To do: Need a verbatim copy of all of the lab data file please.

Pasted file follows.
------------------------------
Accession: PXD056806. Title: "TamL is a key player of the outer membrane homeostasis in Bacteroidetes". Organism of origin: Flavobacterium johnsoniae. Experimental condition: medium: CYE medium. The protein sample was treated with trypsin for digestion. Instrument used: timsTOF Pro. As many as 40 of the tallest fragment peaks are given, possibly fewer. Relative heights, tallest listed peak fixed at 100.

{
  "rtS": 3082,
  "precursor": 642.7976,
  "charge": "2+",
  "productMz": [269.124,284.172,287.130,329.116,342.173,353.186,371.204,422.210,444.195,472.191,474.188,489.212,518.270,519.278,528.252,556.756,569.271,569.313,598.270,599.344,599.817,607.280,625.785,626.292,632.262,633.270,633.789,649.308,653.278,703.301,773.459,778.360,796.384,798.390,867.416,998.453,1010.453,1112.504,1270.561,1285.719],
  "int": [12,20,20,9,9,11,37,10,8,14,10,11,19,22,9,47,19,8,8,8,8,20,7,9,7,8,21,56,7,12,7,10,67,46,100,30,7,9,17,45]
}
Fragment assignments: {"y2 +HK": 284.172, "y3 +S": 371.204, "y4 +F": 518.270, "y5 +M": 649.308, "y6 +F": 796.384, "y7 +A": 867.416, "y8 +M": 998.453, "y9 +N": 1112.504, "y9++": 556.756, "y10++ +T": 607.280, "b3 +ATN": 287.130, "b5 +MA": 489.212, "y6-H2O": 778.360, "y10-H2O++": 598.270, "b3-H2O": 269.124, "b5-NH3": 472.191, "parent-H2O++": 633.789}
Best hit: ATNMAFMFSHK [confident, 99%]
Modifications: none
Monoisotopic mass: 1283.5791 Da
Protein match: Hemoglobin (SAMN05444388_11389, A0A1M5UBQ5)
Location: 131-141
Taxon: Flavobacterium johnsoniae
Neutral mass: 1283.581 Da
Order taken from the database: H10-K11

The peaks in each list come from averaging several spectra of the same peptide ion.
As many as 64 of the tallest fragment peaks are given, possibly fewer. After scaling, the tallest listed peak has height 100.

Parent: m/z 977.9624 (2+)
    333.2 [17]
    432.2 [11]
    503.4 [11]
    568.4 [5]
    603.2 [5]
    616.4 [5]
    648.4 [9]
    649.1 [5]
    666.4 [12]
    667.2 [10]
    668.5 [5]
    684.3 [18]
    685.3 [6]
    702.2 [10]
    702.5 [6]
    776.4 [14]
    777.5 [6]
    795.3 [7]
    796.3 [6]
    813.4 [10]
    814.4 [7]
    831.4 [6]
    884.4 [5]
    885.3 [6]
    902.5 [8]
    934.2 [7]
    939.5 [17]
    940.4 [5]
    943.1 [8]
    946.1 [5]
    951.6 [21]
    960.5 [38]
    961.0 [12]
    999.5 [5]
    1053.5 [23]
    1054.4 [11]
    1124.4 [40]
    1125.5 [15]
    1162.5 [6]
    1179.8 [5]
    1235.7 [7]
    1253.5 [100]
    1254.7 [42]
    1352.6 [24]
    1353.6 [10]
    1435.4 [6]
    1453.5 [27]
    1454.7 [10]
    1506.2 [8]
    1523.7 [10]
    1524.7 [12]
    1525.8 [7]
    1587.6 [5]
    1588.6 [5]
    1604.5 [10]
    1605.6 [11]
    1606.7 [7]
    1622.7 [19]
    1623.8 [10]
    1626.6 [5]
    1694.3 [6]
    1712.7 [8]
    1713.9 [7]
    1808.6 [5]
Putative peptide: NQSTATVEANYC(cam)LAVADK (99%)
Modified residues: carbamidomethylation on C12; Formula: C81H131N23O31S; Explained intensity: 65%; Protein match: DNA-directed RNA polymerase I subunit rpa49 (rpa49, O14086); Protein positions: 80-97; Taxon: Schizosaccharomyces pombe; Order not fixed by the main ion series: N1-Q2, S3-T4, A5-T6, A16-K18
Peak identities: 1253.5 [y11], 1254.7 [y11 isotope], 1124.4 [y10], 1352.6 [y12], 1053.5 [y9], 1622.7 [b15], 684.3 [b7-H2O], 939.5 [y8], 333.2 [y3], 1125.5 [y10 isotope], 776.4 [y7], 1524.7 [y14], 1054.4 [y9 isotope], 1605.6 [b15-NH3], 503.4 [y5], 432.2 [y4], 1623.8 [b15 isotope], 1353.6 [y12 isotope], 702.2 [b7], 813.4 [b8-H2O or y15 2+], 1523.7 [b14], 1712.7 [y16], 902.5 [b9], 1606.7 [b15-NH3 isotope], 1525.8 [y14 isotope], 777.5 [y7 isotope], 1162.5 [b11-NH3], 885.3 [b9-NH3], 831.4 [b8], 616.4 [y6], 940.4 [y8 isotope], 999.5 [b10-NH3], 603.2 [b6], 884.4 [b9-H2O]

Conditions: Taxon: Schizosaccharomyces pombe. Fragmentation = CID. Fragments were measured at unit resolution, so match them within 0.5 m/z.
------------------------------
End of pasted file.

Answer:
Accession: PXD056806. Title: "TamL is a key player of the outer membrane homeostasis in Bacteroidetes". Organism of origin: Flavobacterium johnsoniae. Experimental condition: medium: CYE medium. The protein sample was treated with trypsin for digestion. Instrument used: timsTOF Pro. As many as 40 of the tallest fragment peaks are given, possibly fewer. Relative heights, tallest listed peak fixed at 100.

{
  "rtS": 3082,
  "precursor": 642.7976,
  "charge": "2+",
  "productMz": [269.124,284.172,287.130,329.116,342.173,353.186,371.204,422.210,444.195,472.191,474.188,489.212,518.270,519.278,528.252,556.756,569.271,569.313,598.270,599.344,599.817,607.280,625.785,626.292,632.262,633.270,633.789,649.308,653.278,703.301,773.459,778.360,796.384,798.390,867.416,998.453,1010.453,1112.504,1270.561,1285.719],
  "int": [12,20,20,9,9,11,37,10,8,14,10,11,19,22,9,47,19,8,8,8,8,20,7,9,7,8,21,56,7,12,7,10,67,46,100,30,7,9,17,45]
}
Fragment assignments: {"y2 +HK": 284.172, "y3 +S": 371.204, "y4 +F": 518.270, "y5 +M": 649.308, "y6 +F": 796.384, "y7 +A": 867.416, "y8 +M": 998.453, "y9 +N": 1112.504, "y9++": 556.756, "y10++ +T": 607.280, "b3 +ATN": 287.130, "b5 +MA": 489.212, "y6-H2O": 778.360, "y10-H2O++": 598.270, "b3-H2O": 269.124, "b5-NH3": 472.191, "parent-H2O++": 633.789}
Best hit: ATNMAFMFSHK [confident, 99%]
Modifications: none
Monoisotopic mass: 1283.5791 Da
Protein match: Hemoglobin (SAMN05444388_11389, A0A1M5UBQ5)
Location: 131-141
Taxon: Flavobacterium johnsoniae
Neutral mass: 1283.581 Da
Order taken from the database: H10-K11

The peaks in each list come from averaging several spectra of the same peptide ion.
As many as 64 of the tallest fragment peaks are given, possibly fewer. After scaling, the tallest listed peak has height 100.

Parent: m/z 977.9624 (2+)
    333.2 [17]
    432.2 [11]
    503.4 [11]
    568.4 [5]
    603.2 [5]
    616.4 [5]
    648.4 [9]
    649.1 [5]
    666.4 [12]
    667.2 [10]
    668.5 [5]
    684.3 [18]
    685.3 [6]
    702.2 [10]
    702.5 [6]
    776.4 [14]
    777.5 [6]
    795.3 [7]
    796.3 [6]
    813.4 [10]
    814.4 [7]
    831.4 [6]
    884.4 [5]
    885.3 [6]
    902.5 [8]
    934.2 [7]
    939.5 [17]
    940.4 [5]
    943.1 [8]
    946.1 [5]
    951.6 [21]
    960.5 [38]
    961.0 [12]
    999.5 [5]
    1053.5 [23]
    1054.4 [11]
    1124.4 [40]
    1125.5 [15]
    1162.5 [6]
    1179.8 [5]
    1235.7 [7]
    1253.5 [100]
    1254.7 [42]
    1352.6 [24]
    1353.6 [10]
    1435.4 [6]
    1453.5 [27]
    1454.7 [10]
    1506.2 [8]
    1523.7 [10]
    1524.7 [12]
    1525.8 [7]
    1587.6 [5]
    1588.6 [5]
    1604.5 [10]
    1605.6 [11]
    1606.7 [7]
    1622.7 [19]
    1623.8 [10]
    1626.6 [5]
    1694.3 [6]
    1712.7 [8]
    1713.9 [7]
    1808.6 [5]
Putative peptide: NQSTATVEANYC(cam)LAVADK (99%)
Modified residues: carbamidomethylation on C12; Formula: C81H131N23O31S; Explained intensity: 65%; Protein match: DNA-directed RNA polymerase I subunit rpa49 (rpa49, O14086); Protein positions: 80-97; Taxon: Schizosaccharomyces pombe; Order not fixed by the main ion series: N1-Q2, S3-T4, A5-T6, A16-K18
Peak identities: 1253.5 [y11], 1254.7 [y11 isotope], 1124.4 [y10], 1352.6 [y12], 1053.5 [y9], 1622.7 [b15], 684.3 [b7-H2O], 939.5 [y8], 333.2 [y3], 1125.5 [y10 isotope], 776.4 [y7], 1524.7 [y14], 1054.4 [y9 isotope], 1605.6 [b15-NH3], 503.4 [y5], 432.2 [y4], 1623.8 [b15 isotope], 1353.6 [y12 isotope], 702.2 [b7], 813.4 [b8-H2O or y15 2+], 1523.7 [b14], 1712.7 [y16], 902.5 [b9], 1606.7 [b15-NH3 isotope], 1525.8 [y14 isotope], 777.5 [y7 isotope], 1162.5 [b11-NH3], 885.3 [b9-NH3], 831.4 [b8], 616.4 [y6], 940.4 [y8 isotope], 999.5 [b10-NH3], 603.2 [b6], 884.4 [b9-H2O]

Conditions: Taxon: Schizosaccharomyces pombe. Fragmentation = CID. Fragments were measured at unit resolution, so match them within 0.5 m/z.